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by
Bridget Johnson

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February 19, 2014 - 6:35 am

Sen. Rand Paul (R-Ky.) will be testifying before the Kentucky Senate State & Local Government Committee today on an issue he intends to bring to the federal level soon: restoring voting rights for ex-cons.

Paul and Attorney General Eric Holder found common ground on the issue at a Georgetown University Law Forum last week.

“Formerly incarcerated people continue to face significant obstacles.  They are frequently deprived of opportunities they need to rebuild their lives. And in far too many places, their rights – including the single most basic right of American citizenship – the right to vote – are either abridged or denied,” Holder said. “As the Leadership Conference Education Fund articulated very clearly in your recent report, ‘there is no rational reason to take away someone’s voting rights for life just because they’ve committed a crime, especially after they’ve completed their sentence and made amends.’ On the contrary: there is evidence to suggest that former prisoners whose voting rights are restored are significantly less likely to return to the criminal justice system.”

Paul will chime in today on a constitutional amendment being debated in the Kentucky General Assembly that would restore the right to vote for many nonviolent felons who have completed their sentences. Voters would ultimately have to approve the measure if it’s passed by both chambers.

“The right to vote is a sacred one in our country and it is the very foundation of our republic,” Paul said last month after the Kentucky House passed the amendment 82-12.

At Georgetown, the senator said, “We think that if you had a nonviolent felony — we’re for getting you voting rights.”

His bill in progress, the Civil Rights Voting Restoration Act, would restore those rights in federal elections for nonviolent offenders. Paul says laws that prohibit ex-cons from voting are discriminatory.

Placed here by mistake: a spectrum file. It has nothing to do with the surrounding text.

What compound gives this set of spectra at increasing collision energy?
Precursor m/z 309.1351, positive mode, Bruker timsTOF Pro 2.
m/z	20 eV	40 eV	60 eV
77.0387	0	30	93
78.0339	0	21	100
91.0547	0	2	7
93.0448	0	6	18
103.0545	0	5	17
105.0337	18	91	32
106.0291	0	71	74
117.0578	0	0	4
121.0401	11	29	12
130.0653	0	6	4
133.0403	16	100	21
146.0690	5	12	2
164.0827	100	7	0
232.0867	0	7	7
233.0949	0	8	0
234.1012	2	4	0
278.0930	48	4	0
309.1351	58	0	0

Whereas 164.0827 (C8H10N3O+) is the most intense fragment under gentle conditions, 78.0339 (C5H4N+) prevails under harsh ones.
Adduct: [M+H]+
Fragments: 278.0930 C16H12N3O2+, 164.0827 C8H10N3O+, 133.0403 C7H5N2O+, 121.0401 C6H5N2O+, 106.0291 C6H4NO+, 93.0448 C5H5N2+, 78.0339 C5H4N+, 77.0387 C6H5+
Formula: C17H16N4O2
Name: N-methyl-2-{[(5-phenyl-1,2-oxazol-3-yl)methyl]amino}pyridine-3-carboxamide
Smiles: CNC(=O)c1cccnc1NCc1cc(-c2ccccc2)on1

“The biggest impediment to voting rights, right now, are convicted felons. One in three young black males has been convicted of a felony and they’ve lost their voting rights. I think it dwarfs all other (election) issues,” he said last year.

A bill by Senate Democrats, the Democracy Restoration Act, would apply to all felons who have completed their sentences, even for violent crimes. Paul has not endorsed that legislation.

Bridget Johnson is a veteran journalist whose news articles and opinion columns have run in dozens of news outlets across the globe. Bridget first came to Washington to be online editor at The Hill, where she wrote The World from The Hill column on foreign policy. Previously she was an opinion writer and editorial board member at the Rocky Mountain News and nation/world news columnist at the Los Angeles Daily News. She is an NPR contributor and has contributed to USA Today, The Wall Street Journal, National Review Online, Politico and more, and has myriad television and radio credits as a commentator. Bridget is Washington Editor for PJ Media.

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I don't mind, in theory, the gradual restoration of all rights (including voting and gun ownership) for nonviolent felons after completion of their sentence (including parole). The devil is in the details: maybe 3-5 years after, with no more criminal convictions, to show you have indeed mended your ways. I'll ignore minor traffic violations
30 weeks ago
30 weeks ago Link To Comment
Rand Paul at least recognizes that he would need chunks of different demographics to replace the 1/3 of the Jewish vote that may go 95-5 against him because of his father.
30 weeks ago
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